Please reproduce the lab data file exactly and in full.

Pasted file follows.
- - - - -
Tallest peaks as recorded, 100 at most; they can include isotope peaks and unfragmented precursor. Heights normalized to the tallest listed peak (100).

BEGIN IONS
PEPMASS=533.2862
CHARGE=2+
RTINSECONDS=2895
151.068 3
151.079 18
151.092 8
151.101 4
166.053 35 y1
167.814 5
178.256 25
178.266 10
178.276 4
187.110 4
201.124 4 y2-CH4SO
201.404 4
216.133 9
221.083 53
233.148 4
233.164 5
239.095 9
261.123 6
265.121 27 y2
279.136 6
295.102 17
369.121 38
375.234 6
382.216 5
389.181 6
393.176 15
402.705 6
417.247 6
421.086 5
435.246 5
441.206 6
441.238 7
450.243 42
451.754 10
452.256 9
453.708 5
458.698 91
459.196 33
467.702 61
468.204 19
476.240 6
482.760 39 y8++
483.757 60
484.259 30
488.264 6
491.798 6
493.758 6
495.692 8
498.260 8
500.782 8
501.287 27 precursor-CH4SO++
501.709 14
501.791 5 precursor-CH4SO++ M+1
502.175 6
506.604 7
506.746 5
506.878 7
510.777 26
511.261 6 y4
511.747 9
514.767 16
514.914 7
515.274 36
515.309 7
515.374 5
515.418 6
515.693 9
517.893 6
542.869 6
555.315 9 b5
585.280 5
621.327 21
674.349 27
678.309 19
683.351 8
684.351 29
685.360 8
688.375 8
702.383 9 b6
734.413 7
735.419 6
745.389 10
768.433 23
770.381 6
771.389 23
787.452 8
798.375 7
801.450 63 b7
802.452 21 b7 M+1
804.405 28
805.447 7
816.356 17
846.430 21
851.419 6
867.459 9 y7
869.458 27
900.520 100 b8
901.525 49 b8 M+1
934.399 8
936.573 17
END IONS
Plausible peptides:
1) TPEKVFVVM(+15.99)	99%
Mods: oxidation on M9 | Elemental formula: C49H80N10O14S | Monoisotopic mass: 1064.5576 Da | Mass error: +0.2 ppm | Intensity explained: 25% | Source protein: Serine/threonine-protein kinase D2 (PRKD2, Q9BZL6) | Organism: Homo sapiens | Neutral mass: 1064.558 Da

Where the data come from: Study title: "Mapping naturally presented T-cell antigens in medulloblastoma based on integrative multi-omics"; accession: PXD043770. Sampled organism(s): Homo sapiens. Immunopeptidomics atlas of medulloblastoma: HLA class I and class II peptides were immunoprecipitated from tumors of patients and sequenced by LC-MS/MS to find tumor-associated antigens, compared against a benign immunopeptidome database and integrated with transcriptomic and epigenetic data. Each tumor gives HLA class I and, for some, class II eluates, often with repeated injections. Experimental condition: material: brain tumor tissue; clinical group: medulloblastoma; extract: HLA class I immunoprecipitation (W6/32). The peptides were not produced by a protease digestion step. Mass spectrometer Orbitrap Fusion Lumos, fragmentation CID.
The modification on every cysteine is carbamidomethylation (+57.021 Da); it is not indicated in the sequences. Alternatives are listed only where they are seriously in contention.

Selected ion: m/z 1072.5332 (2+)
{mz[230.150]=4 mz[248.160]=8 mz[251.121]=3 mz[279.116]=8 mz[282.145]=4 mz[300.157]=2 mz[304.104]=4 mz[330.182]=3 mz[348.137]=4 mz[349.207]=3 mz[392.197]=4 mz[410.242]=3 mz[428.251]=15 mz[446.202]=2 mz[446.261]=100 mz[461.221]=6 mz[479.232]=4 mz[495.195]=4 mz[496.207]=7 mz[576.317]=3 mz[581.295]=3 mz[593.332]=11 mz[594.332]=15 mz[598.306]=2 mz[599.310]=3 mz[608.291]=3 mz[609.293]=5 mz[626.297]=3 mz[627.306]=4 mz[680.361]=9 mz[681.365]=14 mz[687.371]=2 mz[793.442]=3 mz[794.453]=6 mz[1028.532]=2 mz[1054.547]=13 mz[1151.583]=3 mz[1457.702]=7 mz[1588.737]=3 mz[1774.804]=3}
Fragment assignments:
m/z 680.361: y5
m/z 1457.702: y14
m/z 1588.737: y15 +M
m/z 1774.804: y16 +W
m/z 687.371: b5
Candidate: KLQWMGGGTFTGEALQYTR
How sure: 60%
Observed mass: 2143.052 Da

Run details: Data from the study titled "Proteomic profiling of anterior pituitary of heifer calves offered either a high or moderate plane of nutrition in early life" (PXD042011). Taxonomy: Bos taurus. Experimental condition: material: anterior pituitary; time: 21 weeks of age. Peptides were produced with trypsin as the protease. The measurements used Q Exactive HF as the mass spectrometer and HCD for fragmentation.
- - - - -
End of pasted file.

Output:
Tallest peaks as recorded, 100 at most; they can include isotope peaks and unfragmented precursor. Heights normalized to the tallest listed peak (100).

BEGIN IONS
PEPMASS=533.2862
CHARGE=2+
RTINSECONDS=2895
151.068 3
151.079 18
151.092 8
151.101 4
166.053 35 y1
167.814 5
178.256 25
178.266 10
178.276 4
187.110 4
201.124 4 y2-CH4SO
201.404 4
216.133 9
221.083 53
233.148 4
233.164 5
239.095 9
261.123 6
265.121 27 y2
279.136 6
295.102 17
369.121 38
375.234 6
382.216 5
389.181 6
393.176 15
402.705 6
417.247 6
421.086 5
435.246 5
441.206 6
441.238 7
450.243 42
451.754 10
452.256 9
453.708 5
458.698 91
459.196 33
467.702 61
468.204 19
476.240 6
482.760 39 y8++
483.757 60
484.259 30
488.264 6
491.798 6
493.758 6
495.692 8
498.260 8
500.782 8
501.287 27 precursor-CH4SO++
501.709 14
501.791 5 precursor-CH4SO++ M+1
502.175 6
506.604 7
506.746 5
506.878 7
510.777 26
511.261 6 y4
511.747 9
514.767 16
514.914 7
515.274 36
515.309 7
515.374 5
515.418 6
515.693 9
517.893 6
542.869 6
555.315 9 b5
585.280 5
621.327 21
674.349 27
678.309 19
683.351 8
684.351 29
685.360 8
688.375 8
702.383 9 b6
734.413 7
735.419 6
745.389 10
768.433 23
770.381 6
771.389 23
787.452 8
798.375 7
801.450 63 b7
802.452 21 b7 M+1
804.405 28
805.447 7
816.356 17
846.430 21
851.419 6
867.459 9 y7
869.458 27
900.520 100 b8
901.525 49 b8 M+1
934.399 8
936.573 17
END IONS
Plausible peptides:
1) TPEKVFVVM(+15.99)	99%
Mods: oxidation on M9 | Elemental formula: C49H80N10O14S | Monoisotopic mass: 1064.5576 Da | Mass error: +0.2 ppm | Intensity explained: 25% | Source protein: Serine/threonine-protein kinase D2 (PRKD2, Q9BZL6) | Organism: Homo sapiens | Neutral mass: 1064.558 Da

Where the data come from: Study title: "Mapping naturally presented T-cell antigens in medulloblastoma based on integrative multi-omics"; accession: PXD043770. Sampled organism(s): Homo sapiens. Immunopeptidomics atlas of medulloblastoma: HLA class I and class II peptides were immunoprecipitated from tumors of patients and sequenced by LC-MS/MS to find tumor-associated antigens, compared against a benign immunopeptidome database and integrated with transcriptomic and epigenetic data. Each tumor gives HLA class I and, for some, class II eluates, often with repeated injections. Experimental condition: material: brain tumor tissue; clinical group: medulloblastoma; extract: HLA class I immunoprecipitation (W6/32). The peptides were not produced by a protease digestion step. Mass spectrometer Orbitrap Fusion Lumos, fragmentation CID.
The modification on every cysteine is carbamidomethylation (+57.021 Da); it is not indicated in the sequences. Alternatives are listed only where they are seriously in contention.

Selected ion: m/z 1072.5332 (2+)
{mz[230.150]=4 mz[248.160]=8 mz[251.121]=3 mz[279.116]=8 mz[282.145]=4 mz[300.157]=2 mz[304.104]=4 mz[330.182]=3 mz[348.137]=4 mz[349.207]=3 mz[392.197]=4 mz[410.242]=3 mz[428.251]=15 mz[446.202]=2 mz[446.261]=100 mz[461.221]=6 mz[479.232]=4 mz[495.195]=4 mz[496.207]=7 mz[576.317]=3 mz[581.295]=3 mz[593.332]=11 mz[594.332]=15 mz[598.306]=2 mz[599.310]=3 mz[608.291]=3 mz[609.293]=5 mz[626.297]=3 mz[627.306]=4 mz[680.361]=9 mz[681.365]=14 mz[687.371]=2 mz[793.442]=3 mz[794.453]=6 mz[1028.532]=2 mz[1054.547]=13 mz[1151.583]=3 mz[1457.702]=7 mz[1588.737]=3 mz[1774.804]=3}
Fragment assignments:
m/z 680.361: y5
m/z 1457.702: y14
m/z 1588.737: y15 +M
m/z 1774.804: y16 +W
m/z 687.371: b5
Candidate: KLQWMGGGTFTGEALQYTR
How sure: 60%
Observed mass: 2143.052 Da

Run details: Data from the study titled "Proteomic profiling of anterior pituitary of heifer calves offered either a high or moderate plane of nutrition in early life" (PXD042011). Taxonomy: Bos taurus. Experimental condition: material: anterior pituitary; time: 21 weeks of age. Peptides were produced with trypsin as the protease. The measurements used Q Exactive HF as the mass spectrometer and HCD for fragmentation.